A former professor and distinguished literary critic who will reach his 100th birthday this year offers a collection of essays and speeches dealing with the art of poetry and the nature of criticism. A founding editor of The Norton Anthology of English Literature, Abrams (Doing Things With Texts: Essays in Criticism and Critical Theory, 1989, etc.) shows he remains both in firm command of his craft and a sturdy defender of the traditional views of literature that the author-absent New Criticism threatened to sweep away. Here, for example, is a lengthy, cogent argument about Wordsworth's meaning of the line, "A slumber did my spirit seal." Was the poet writing another Dead Lucy poem? Or was the spirit entombed? Another piece deals with, and generally dismisses, the idea of the removal of the author's biography and intent from literary criticism. Abrams argues for a criticism that recognizes a literature "composed by a human being, for human beings, and about human beings and matters of human concern." The author emphasizes this theme throughout the collection. The title essay deals with the physical/physiological aspects of reading a poem aloud--the ways that poets move our tongues in our mouths to affect the effects and meanings of the words. Abrams also includes pieces about the evolving view of nature in our literature, a long piece about Kant and art that alludes to everyone from Plato to Poe and beyond, an essay about the journey in Western literature (from the Bible to Eliot), and a crisp tribute to critic William Hazlitt. Abrams recognizes that Hazlitt worked from the individual sentence forward--seeing where each sentence would lead him before composing the next. A pleasant whiff of nostalgia for old libraries and older books, gently held and translated for us by a man who loves them.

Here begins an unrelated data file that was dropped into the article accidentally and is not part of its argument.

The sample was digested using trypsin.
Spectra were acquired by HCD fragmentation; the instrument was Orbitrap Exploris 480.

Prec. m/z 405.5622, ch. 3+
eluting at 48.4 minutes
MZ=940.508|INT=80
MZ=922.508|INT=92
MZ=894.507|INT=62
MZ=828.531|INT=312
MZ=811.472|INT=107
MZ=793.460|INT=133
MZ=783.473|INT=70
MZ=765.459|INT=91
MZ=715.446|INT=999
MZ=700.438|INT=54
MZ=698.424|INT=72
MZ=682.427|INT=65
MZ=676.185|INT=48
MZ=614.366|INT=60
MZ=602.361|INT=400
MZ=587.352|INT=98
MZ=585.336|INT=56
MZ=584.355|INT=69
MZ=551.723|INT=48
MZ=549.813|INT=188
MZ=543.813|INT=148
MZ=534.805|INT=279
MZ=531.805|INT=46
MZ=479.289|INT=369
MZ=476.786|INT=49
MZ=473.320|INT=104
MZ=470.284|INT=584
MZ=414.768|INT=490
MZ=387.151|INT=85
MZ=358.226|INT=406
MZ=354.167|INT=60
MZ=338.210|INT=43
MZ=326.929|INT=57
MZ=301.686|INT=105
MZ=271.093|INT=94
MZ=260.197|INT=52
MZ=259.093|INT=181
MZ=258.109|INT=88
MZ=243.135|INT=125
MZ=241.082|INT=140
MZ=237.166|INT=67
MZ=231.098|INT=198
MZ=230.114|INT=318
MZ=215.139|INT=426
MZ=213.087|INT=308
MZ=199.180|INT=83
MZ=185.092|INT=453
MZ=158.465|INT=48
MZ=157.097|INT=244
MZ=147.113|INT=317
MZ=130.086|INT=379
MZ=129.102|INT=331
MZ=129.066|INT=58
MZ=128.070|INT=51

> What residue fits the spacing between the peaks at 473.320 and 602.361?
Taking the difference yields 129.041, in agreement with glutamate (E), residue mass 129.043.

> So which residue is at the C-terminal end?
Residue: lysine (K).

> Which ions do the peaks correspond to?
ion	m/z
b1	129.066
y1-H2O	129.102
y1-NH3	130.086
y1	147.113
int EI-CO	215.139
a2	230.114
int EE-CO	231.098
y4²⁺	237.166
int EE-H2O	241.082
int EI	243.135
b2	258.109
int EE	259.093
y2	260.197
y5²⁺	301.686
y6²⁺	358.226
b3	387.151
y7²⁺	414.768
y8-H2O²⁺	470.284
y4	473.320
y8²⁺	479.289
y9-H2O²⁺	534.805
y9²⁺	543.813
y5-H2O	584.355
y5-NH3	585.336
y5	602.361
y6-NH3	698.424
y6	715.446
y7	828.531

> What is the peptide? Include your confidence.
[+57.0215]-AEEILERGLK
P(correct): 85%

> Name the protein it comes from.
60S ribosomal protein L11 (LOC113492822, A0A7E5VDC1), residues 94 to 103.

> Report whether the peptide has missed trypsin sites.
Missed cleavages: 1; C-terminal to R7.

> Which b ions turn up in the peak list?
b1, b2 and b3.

Product Details

ISBN-13:
9780393058307
Publisher:
Norton, W. W. & Company, Inc.
Publication date:
09/03/2012
Pages:
256
Sales rank:
908,805
Product dimensions:
5.90(w) x 8.30(h) x 0.90(d)

Meet the Author

M. H. Abrams (1912—2015) was Class of 1916 Professor of English, Emeritus at Cornell University. He received the Phi Beta Kappa Christian Gauss Prize for The Mirror and the Lamp and the MLA's James Russell Lowell Prize for Natural Supernaturalism. He is also the author of The Milk of Paradise, A Glossary of Literary Terms, The Correspondent Breeze, and Doing Things with Texts. He is the recipient of Guggenheim, Ford Foundation, and Rockefeller Postwar fellowships, the Award in Humanistic Studies from the Academy of Arts and Sciences (1984), the Distinguished Scholar Award by the Keats-Shelley Society (1987), and the Award for Literature by the American Academy of Arts and Letters (1990). In 1999 The Mirror and the Lamp was ranked twenty-fifth among the Modern Library's "100 best nonfiction books written in English during the twentieth century."

The Sterling Professor of Humanities at Yale University, Harold Bloom (b. 1930) has been hailed as “one of our greatest living literary critics” (Los Angeles Times).